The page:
Air Conditioner Question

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My air conditioner is a Trane. It was installed in August 2007 and we have had a routine maint. service call every year - no problems until now. It stopped working sometime Saturday P.M. I noticed that it was running constantly but the house was warm -- so I cut it off. A man came yesterday afternoon and the problem is in the part that sits indoors (as opposed to the compressor which is outside). It will cost $1200 to fix....parts and labor. The temp here was 94 in the house with the windows opened - and I'm not brave enough to have them open at night. Anyway, we only paid a little over $5,000 for the a/c when new. The service dept is going to call me today and set a time to come out and work on it - providing they can get the part without a problem. Question -- when is it more economically smarter to just buy a new a/c and not try to fix the old one. The part (I was shown) is a copper part that looks o.k. - it just stopped regulating the freon). One thing that did tick me off -- the service man who came out was more interested in selling me a service agreement that would take a discount off future service calls and parts and include routine checkups. I have no idea if I will stay here (recent widow) after the market improves but I am thinking about trying to get smaller place, less upkeep, and really don't want a three year service agreement. Just wondering what you'll thought.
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You can buy a whole new high efficiency R410 cased coil for a 5 ton unit for $700. Assuming it failed, and leaked, you'd also need to refill with R410. The rest would be labor. So, $1200 could be a fair price. But we don't know the details. But at 5 years, it should not have failed in the first place. Did you read your warranty?
The compressor unit cost could be $1300 to $1800 or more, again depending on the size and efficiency. Probably not worth changing that out. Again, what's the warranty on that? If it's working and still covered, I probably would not get a new one. The real question here is what failed and why. Two main possibilities are it was defective or incorrectly installed.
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On Mon, 11 Jun 2012 06:08:55 -0700 (PDT), " snipped-for-privacy@optonline.net"

Was it the "a" coil or the thermal expansion valve (TXV)? Some units have them, some don't - but from the OP's description it sounds like the valve. A Danfoss TR6 TXV should cost you between $65 and $90 for the "aftermarket" unit. Most good OEM TXVs are made by Danfoss.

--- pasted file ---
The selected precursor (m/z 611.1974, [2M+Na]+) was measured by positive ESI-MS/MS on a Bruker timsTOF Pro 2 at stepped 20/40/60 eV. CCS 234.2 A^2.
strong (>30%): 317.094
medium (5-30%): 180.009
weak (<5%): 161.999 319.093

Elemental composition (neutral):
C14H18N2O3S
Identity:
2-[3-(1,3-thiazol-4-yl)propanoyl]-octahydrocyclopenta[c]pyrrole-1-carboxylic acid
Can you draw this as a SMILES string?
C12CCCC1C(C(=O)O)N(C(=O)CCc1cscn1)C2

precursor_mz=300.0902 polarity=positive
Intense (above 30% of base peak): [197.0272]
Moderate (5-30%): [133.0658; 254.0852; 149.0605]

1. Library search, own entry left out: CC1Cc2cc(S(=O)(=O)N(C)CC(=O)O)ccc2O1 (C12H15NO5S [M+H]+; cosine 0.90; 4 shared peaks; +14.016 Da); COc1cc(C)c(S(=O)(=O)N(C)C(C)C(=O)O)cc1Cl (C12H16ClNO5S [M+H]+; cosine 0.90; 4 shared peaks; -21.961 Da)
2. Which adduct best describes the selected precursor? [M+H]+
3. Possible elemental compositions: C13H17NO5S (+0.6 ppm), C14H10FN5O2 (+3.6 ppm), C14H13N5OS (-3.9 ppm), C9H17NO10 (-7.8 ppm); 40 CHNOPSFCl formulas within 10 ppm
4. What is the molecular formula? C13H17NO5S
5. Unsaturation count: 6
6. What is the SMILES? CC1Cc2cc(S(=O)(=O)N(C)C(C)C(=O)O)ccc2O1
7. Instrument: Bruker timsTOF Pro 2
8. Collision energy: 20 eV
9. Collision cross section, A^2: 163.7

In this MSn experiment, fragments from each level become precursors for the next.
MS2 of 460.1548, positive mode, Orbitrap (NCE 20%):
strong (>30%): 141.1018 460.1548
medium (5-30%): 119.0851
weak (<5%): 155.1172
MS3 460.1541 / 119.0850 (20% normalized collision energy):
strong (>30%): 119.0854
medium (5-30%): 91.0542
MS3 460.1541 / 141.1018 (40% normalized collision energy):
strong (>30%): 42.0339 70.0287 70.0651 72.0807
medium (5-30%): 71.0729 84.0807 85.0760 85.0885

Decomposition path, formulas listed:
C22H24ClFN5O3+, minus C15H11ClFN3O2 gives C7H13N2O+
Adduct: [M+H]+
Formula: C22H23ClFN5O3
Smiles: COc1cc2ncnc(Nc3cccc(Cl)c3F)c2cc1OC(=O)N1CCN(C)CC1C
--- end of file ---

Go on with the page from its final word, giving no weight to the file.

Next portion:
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On Jun 11, 1:50 pm, snipped-for-privacy@snyder.on.ca wrote:

I missed the part about the failure being the part that regulates the freon. You're right, that would suggest it's the TXV valve, not the coils. If that's what it is, then the repair cost is ridiculous. And if the TXV valve failed that soon, it's probably because the unit wasn't installed correctly, ie they got crud in the system when brazing.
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Sounds like you should open the phone book, and call two or three local (to you) companies out to look at it. My gut sense is that the Trane guy isn't looking after your best interests.
Christopher A. Young Learn more about Jesus www.lds.org .
My air conditioner is a Trane. It was installed in August 2007 and we have had a routine maint. service call every year - no problems until now. It stopped working sometime Saturday P.M. I noticed that it was running constantly but the house was warm -- so I cut it off. A man came yesterday afternoon and the problem is in the part that sits indoors (as opposed to the compressor which is outside). It will cost $1200 to fix....parts and labor. The temp here was 94 in the house with the windows opened - and I'm not brave enough to have them open at night. Anyway, we only paid a little over $5,000 for the a/c when new. The service dept is going to call me today and set a time to come out and work on it - providing they can get the part without a problem. Question -- when is it more economically smarter to just buy a new a/c and not try to fix the old one. The part (I was shown) is a copper part that looks o.k. - it just stopped regulating the freon). One thing that did tick me off -- the service man who came out was more interested in selling me a service agreement that would take a discount off future service calls and parts and include routine checkups. I have no idea if I will stay here (recent widow) after the market improves but I am thinking about trying to get smaller place, less upkeep, and really don't want a three year service agreement. Just wondering what you'll thought.